After months of intensive ground-preparing activity, Microsoft has launched the consumer marketing campaign for the much-anticipated new edition of its OS platform, Windows 8. This is an unusually important launch for Microsoft, as Windows 8 is more than a mere new version; it is, in Microsoft’s own words, “Windows re-imagined”.
The widely familiar Windows user interface, which has followed essentially the same pattern over more than 20 years of evolution, has been radically altered in Windows 8 to make it more suitable for touch-screen devices. This encompasses tablets and smartphones, whose popularity is a proven fact, and also the new generation of touch-enabled PCs that are coming on to the market, and whose popularity Microsoft expects also to be strong.
I believe that Microsoft has two principal strategic aims for Windows 8.
Firstly, Microsoft aims to ride an anticipated wave of demand for computers with touch screens. Two decades ago, Microsoft risked heading towards marginalisation in the PC OS market, with its belated and initially rather tentative response to the transition in the hardware market from keyboard/command-line driven machines, to those based on the WIMP (windows/icon/mouse/pointer) paradigm. This time it seems that Microsoft is moving to anticipate, rather than react to, what it expects to be the next major transition in the hardware market: a migration to machines with touch screens.
Secondly, Microsoft aims to parlay its lead in the PC OS market into a stronger position in the market for smartphone and tablet OS. Despite several years of effort, Microsoft is still struggling to establish a widespread presence for Windows on those devices. Achieving that goal is crucial, because the market for smartphones and tablets is experiencing strong growth, whereas the market for PCs is mature and, at present, essentially flat.
With Windows 8, Microsoft becomes the first vendor to design and launch a new OS simultaneously across all three of the main general-purpose computing device types. A common look, feel and service set across the three device types could establish a major competitive differentiator for Microsoft against the smartphone/tablet OS leaders, Google and Apple.
There’s no doubting Microsoft’s grasp of the importance of Windows 8 to the company’s long-term prospects, and it’s clear that Microsoft is aiming to make a massive splash with this launch. The campaign for the new product is several times bigger than the one Microsoft ran for Windows 7 three years ago.
The company says that the Windows 8 advertising campaign is targeting three-quarters of a billion people and 39 billion impressions: the equivalent figures for Windows 7 were 179 million and 9.6 billion. In addition to heavy use of traditional media such as TV advertising, Microsoft will also be boosting the reach of its launch campaign through large-scale “event”-type advertising, such as projections onto the outsides of buildings in cities around the world.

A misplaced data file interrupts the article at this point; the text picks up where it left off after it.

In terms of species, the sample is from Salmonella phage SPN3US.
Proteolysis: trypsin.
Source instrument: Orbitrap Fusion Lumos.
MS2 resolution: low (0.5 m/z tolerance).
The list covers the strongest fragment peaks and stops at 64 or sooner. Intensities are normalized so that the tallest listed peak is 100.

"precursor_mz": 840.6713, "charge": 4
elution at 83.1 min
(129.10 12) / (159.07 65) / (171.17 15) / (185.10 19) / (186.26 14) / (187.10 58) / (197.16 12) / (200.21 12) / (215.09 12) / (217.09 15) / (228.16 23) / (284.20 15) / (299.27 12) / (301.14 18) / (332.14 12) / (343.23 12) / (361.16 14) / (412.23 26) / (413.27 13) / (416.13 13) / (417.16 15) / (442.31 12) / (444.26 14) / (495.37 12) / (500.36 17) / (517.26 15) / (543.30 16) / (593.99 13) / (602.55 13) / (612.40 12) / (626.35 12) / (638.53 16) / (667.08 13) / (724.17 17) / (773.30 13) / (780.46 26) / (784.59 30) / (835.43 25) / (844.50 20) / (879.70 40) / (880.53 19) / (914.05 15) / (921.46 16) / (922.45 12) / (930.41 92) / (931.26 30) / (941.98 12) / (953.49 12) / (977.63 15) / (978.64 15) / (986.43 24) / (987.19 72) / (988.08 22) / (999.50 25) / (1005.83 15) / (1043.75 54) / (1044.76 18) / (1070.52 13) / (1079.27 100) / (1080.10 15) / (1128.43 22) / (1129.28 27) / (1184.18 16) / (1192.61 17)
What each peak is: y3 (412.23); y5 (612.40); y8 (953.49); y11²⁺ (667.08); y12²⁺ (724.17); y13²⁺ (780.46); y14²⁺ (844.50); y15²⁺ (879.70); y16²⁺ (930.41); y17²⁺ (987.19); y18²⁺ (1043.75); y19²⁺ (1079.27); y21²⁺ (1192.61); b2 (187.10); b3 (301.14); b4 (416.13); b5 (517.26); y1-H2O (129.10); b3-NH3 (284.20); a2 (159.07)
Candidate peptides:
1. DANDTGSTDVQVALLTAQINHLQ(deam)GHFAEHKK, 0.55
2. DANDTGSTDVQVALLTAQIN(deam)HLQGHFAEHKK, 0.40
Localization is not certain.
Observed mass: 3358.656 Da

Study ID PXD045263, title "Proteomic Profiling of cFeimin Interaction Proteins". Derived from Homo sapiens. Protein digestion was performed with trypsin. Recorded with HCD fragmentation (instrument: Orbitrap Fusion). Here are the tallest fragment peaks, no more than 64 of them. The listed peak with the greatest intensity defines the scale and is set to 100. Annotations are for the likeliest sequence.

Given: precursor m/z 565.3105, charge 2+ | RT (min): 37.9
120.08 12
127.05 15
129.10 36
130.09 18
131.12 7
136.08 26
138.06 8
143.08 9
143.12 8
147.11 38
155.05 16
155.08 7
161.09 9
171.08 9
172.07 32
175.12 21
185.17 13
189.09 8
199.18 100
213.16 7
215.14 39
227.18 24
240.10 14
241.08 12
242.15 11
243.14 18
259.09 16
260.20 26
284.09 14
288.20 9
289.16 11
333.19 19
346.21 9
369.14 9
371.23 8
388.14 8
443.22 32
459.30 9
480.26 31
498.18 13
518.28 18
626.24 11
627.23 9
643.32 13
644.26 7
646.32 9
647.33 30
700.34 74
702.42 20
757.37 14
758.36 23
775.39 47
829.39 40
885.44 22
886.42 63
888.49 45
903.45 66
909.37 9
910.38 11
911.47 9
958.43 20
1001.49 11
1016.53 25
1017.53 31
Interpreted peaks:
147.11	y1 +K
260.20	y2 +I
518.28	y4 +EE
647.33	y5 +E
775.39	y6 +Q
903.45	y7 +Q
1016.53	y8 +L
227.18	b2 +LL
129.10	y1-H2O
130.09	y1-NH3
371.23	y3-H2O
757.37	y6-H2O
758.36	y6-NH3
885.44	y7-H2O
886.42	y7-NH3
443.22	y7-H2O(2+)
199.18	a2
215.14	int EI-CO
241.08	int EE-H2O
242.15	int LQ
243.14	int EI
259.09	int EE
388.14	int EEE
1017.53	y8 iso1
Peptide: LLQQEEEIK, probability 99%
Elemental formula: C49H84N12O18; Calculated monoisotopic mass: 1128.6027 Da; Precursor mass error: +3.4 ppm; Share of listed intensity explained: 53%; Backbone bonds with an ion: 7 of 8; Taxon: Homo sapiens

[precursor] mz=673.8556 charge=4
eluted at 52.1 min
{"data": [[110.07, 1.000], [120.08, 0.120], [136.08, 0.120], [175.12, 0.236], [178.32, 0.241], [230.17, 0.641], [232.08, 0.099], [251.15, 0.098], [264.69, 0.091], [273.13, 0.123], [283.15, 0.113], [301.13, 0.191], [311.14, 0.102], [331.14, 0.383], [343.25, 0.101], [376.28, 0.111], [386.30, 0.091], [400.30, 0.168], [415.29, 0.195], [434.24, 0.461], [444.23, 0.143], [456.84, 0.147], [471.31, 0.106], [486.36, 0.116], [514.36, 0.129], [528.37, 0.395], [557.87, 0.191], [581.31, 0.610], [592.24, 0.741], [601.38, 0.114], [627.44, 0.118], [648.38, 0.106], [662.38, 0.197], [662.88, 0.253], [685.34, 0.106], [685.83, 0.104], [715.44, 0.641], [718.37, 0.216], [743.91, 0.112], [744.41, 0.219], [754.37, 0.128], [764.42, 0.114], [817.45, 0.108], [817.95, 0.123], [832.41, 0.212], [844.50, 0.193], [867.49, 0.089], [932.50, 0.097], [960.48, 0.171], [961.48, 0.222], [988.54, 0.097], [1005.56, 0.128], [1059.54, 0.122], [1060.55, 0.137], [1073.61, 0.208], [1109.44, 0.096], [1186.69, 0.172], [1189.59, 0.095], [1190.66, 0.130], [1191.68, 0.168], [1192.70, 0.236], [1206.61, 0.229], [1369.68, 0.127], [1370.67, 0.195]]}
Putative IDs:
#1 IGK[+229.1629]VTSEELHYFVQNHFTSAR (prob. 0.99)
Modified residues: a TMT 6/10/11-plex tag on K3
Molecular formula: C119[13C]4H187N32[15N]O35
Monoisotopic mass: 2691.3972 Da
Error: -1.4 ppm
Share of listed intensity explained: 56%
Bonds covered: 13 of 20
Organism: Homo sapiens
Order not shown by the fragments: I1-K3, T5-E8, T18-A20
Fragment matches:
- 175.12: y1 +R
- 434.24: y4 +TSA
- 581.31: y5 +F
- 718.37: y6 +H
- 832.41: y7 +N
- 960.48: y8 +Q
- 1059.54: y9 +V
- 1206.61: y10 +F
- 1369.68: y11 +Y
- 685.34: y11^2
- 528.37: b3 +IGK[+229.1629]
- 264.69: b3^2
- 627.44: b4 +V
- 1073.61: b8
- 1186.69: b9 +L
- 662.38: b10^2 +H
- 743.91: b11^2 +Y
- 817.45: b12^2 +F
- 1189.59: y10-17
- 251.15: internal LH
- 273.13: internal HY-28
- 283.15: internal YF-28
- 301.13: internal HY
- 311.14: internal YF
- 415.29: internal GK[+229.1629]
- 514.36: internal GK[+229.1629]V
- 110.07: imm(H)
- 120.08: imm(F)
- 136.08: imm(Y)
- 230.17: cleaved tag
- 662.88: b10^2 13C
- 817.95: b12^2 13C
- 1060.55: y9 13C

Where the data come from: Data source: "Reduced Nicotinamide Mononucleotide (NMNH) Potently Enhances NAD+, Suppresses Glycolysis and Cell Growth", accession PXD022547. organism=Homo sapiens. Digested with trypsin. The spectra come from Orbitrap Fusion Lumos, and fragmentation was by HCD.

The campaign also heavily features touch-screen computers, including some specific “hybrid” devices like Dell’s XPS-12 convertible with flip-over screen. This certainly helps to showcase the innovative nature of Windows 8, and is probably also intended to generate some additional demand for the touch-screen devices upon which Windows 8 shines brightest.
But this is a risky strategy, because hybrid PC form-factors, and touch-screen PCs generally, are more expensive than traditional PC types, and mass-market demand for them is far from proven. And by associating Windows 8 so strongly with touch screens, Microsoft also risks giving customers the impression that Windows 8 will provide an inferior experience on a traditional type of PC.
More generally, there’s also the risk of worrying existing Windows users by making big changes to an experience they’re accustomed to and comfortable with. That said, I acknowledge that you can’t make big changes without taking big risks.
The initial target for the Windows 8 campaign is the consumer market. Clearly, it will be important for Microsoft to target enterprises too, but the company is wise to wait a while for that. Windows 8 is a complex sell, and it’s crucial to keep the campaign messages simple and clear. Mixing up the “heart-focused” messages of the consumer campaign with the “head-focused” messages of an enterprise campaign could easily result in damaging confusion in both target markets.
Moreover, if the consumer campaign is as successful as Microsoft hopes, it could generate substantial user pull from those consumers who are also enterprise users, giving Windows 8 a boost in demand ahead of its enterprise campaign. In addition to using consumerisation of IT, whereby consumers bring their preferred devices into work, Microsoft’s approach to winning enterprises over to Windows 8 is to develop line-of-business apps that make use of Windows 8 features.
On the principle of keeping its messages focused, Microsoft is probably also wise not feature the smartphone (Windows Phone) and tablet (Windows RT) flavours of Windows 8 in the initial launch campaign. However, I believe that smartphones and tablets should soon feature more prominently in the marketing for Windows 8. These are the two proven growth markets for general-purpose devices, and it’s crucial that Microsoft should leverage the excitement generated by a fresh, new platform into an improved position for Windows on smartphones and tablets.